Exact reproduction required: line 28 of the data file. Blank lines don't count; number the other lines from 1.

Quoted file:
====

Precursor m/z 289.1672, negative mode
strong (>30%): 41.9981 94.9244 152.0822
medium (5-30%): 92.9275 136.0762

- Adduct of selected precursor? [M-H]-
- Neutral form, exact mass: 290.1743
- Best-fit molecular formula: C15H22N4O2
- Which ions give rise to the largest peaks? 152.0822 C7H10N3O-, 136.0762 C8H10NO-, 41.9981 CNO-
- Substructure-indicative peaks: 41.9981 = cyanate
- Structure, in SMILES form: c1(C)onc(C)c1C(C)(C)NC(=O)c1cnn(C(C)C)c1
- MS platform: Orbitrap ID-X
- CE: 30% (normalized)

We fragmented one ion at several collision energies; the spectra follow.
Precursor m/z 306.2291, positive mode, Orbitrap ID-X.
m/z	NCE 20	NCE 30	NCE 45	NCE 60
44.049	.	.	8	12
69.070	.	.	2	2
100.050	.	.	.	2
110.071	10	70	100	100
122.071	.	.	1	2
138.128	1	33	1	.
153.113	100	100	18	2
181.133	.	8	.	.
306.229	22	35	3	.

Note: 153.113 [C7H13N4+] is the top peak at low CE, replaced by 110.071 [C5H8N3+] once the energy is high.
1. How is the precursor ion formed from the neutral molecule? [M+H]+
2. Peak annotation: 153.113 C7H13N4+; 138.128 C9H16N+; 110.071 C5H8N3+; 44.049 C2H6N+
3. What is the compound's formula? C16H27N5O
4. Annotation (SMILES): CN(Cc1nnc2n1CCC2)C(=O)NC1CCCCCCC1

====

4. Annotation (SMILES): CN(Cc1nnc2n1CCC2)C(=O)NC1CCCCCCC1